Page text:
• Oocyst -A stage in the life of coccidia (a protozoal parasite) that is shed in manure. Goats become infected by ingesting oocysts from eating hay and feed from the ground.
  • Open Doe -A doe who is not yet bred.
  • Orifice -Usually refers to the opening in the end of a teat.
  • (OTC) Over the Counter - Medications that can be purchased directly without prescription.
  • Ovary - Primary female reproductive organ.
  • Ovulation - In estrus, when the egg released from the ovary.
  • Papers -Certificates of registration.
  • Palatability -This refers to how tasty feds are to the goat.
  • Parasite -An organsim that lives off of a host animal (the goat), they can be internal or external.
  • Parlor -Place where the doe is milked.
  • Parrot mouth -The lower jaw is shorter than the upper jaw.
  • Parturient Paresis - A disease of pregnant and lactating cows and ewes leading to generalised paresis and death. The disease, which is characterised by hypocalcaemia, occurs at or shortly after parturition in cows and within weeks before or after parturition in ewes & goats.
  • Parturition -Giving birth, also known as kidding.
  • Placenta -Afterbirth.
  • Pinkeye -Acute contagious conjunctivitis. A highly contagious disease that affects the eyes of goats (also contagious to humans).
  • Polled - Naturally hornless goat. Polled goats have two "swirls" near the area where horns would be on a horned goat.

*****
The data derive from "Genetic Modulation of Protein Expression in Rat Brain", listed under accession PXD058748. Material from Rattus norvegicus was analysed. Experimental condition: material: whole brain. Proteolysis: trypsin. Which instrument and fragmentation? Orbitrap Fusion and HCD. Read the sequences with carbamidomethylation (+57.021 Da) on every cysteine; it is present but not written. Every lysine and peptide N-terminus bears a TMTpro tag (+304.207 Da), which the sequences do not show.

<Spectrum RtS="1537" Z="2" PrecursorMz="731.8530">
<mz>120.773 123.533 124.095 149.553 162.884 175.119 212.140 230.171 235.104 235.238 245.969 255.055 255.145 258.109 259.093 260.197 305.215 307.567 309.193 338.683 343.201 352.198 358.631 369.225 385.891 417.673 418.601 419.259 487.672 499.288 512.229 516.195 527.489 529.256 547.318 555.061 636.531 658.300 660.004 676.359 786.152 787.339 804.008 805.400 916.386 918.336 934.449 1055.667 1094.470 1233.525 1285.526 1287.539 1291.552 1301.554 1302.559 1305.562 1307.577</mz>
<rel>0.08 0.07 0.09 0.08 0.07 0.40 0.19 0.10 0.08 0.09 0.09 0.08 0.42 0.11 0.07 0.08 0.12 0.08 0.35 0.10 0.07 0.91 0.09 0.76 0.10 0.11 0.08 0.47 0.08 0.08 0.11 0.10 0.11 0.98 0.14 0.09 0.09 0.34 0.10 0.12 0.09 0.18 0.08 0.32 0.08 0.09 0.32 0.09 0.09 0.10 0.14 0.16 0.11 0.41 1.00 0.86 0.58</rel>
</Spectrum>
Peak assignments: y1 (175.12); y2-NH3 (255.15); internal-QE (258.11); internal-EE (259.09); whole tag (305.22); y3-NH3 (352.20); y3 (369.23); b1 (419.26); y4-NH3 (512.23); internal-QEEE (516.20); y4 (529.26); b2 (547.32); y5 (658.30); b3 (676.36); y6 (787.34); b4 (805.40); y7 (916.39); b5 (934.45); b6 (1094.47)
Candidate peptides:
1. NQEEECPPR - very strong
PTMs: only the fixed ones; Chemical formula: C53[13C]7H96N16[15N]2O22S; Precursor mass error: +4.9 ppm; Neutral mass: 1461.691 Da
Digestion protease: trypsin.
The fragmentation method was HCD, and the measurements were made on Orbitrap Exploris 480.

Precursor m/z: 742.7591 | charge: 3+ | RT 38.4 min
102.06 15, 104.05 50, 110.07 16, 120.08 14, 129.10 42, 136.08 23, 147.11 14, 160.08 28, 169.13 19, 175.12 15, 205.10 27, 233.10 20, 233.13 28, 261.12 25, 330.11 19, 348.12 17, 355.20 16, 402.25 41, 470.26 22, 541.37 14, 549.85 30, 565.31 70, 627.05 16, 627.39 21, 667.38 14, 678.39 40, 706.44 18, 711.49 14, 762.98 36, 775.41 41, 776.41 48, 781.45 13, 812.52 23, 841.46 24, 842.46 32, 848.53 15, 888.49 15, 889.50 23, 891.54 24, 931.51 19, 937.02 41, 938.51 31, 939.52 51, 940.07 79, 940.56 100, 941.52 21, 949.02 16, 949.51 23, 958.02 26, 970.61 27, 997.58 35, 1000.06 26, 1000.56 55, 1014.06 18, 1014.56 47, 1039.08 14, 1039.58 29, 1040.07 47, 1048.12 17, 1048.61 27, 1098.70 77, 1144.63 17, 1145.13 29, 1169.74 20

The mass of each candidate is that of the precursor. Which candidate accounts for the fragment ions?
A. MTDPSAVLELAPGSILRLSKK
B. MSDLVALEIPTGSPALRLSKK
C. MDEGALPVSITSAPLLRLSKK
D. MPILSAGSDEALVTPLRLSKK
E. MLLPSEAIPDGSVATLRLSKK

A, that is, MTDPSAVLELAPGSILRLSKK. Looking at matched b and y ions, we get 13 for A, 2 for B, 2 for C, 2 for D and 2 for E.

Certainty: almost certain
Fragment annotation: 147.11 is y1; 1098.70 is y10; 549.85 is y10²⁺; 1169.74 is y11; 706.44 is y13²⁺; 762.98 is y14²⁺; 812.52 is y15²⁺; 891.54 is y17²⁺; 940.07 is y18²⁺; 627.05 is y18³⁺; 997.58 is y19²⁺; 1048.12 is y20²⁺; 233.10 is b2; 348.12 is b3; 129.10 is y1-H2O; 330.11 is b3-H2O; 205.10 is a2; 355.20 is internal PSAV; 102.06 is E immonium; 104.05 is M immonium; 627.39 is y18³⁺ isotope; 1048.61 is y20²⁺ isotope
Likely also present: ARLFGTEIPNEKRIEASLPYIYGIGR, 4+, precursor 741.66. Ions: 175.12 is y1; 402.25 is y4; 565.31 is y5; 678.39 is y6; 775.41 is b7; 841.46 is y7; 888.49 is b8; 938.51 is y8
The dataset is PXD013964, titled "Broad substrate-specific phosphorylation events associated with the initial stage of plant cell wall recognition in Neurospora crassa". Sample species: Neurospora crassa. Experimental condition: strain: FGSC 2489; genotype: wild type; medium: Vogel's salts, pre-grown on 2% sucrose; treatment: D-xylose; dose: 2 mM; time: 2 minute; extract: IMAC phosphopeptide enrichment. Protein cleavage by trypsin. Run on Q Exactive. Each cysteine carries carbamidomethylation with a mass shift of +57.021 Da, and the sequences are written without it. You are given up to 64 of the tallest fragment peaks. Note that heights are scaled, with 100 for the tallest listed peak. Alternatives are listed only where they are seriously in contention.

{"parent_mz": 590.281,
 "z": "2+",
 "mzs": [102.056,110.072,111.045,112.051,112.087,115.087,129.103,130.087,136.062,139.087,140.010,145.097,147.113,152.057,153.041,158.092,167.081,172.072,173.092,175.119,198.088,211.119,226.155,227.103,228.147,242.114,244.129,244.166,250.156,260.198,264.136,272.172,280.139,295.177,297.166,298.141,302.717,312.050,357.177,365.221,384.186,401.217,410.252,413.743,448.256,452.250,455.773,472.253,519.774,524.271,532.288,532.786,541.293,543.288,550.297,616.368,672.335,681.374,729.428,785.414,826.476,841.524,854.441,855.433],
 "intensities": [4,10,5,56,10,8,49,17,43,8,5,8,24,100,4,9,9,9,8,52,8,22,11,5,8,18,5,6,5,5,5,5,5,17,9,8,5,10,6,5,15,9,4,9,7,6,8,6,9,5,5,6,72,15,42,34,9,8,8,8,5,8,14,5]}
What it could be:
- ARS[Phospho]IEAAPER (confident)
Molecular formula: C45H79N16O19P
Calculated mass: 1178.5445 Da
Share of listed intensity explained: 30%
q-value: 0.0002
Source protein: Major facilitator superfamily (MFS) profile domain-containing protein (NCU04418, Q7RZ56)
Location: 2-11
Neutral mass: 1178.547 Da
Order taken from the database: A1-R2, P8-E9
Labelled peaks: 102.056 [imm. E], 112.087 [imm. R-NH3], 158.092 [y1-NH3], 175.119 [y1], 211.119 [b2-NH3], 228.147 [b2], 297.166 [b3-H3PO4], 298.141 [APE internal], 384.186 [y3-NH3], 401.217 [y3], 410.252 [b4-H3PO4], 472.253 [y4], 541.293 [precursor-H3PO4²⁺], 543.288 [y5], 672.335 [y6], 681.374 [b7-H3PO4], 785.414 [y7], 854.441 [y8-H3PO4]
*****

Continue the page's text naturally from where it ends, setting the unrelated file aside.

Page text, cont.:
• Post Mortem -After death.
  • Postpartum -After birth.
  • Precocious Milker -Does that come into milk without being bred.
  • Pregnancy Toxemia - A metabolic disease of pregnant does generally caused by diet deficient in energy during late pregnancy.
  • Prepartum -Before birth.
  • Probiotic -Living organisms in the rumen that aids in the fermentation of the feed.
  • Progeny -Offspring.
  • Protein Supplement - Feedstuffs that contain a high level of protein, used in cases where a goat needs a higher protein percentage in the diet.
  • Ration - The amount of feed fed to the goats over a 24 hour period, or a specific amount given on a regular basis.
  • Recordation -Documentation of a crossbreed or a grade dairy goat on record with the registry.
  • Registration -Documentation of a purebred or American goat on regsitry with a registry.
  • Rehydrate -The addition of body fluids which have been lost from fever, illness, heat, etc.
  • Rennet - Extracted from the fourth stomach typically of sheep, the enzyme component rennin is used to coagulate milk. Used when making cheese.
  • Reticulum -The second stomach of ruminants, in which folds of the mucous membrane form hexagonal cells; also called the honeycomb stomach.
  • Reticular Groove - Small sphinctor muscle between the rumen and abomasum that closes to divert the milk a baby kid will drink, directing it to the abomasum bypassing the rumen. Baby kids are born and remain monogastric for about the first 4 weeks of life.
  • Ringworm -Contagious fungal disease.
  • Rigor Mortis -Muscular rigidity which develops in the cadaver usually from 4 to 10 hours after death and lasts 3 or 4 days.
  • Roman Nose -Convex facial profile, characterisitc of the Nubian goat.
  • Roughage - Coarse, bulky feed high in fiber such as grass hay.
  • Rumen -First and largest chamber of a ruminant's stomach; found on the left side of the goat.
  • Ruminant -An animal with a three or four-chambered stomach that chews cud.
  • Ruminate or rumination - The act of chewing cud. Undigested plugs of food "cud" comes back into the mouth from the rumen to be rechewed before digestion can be completed.
  • Scours -Diarrhea. Severe diarrhea can be FATAL to kids! (especially) .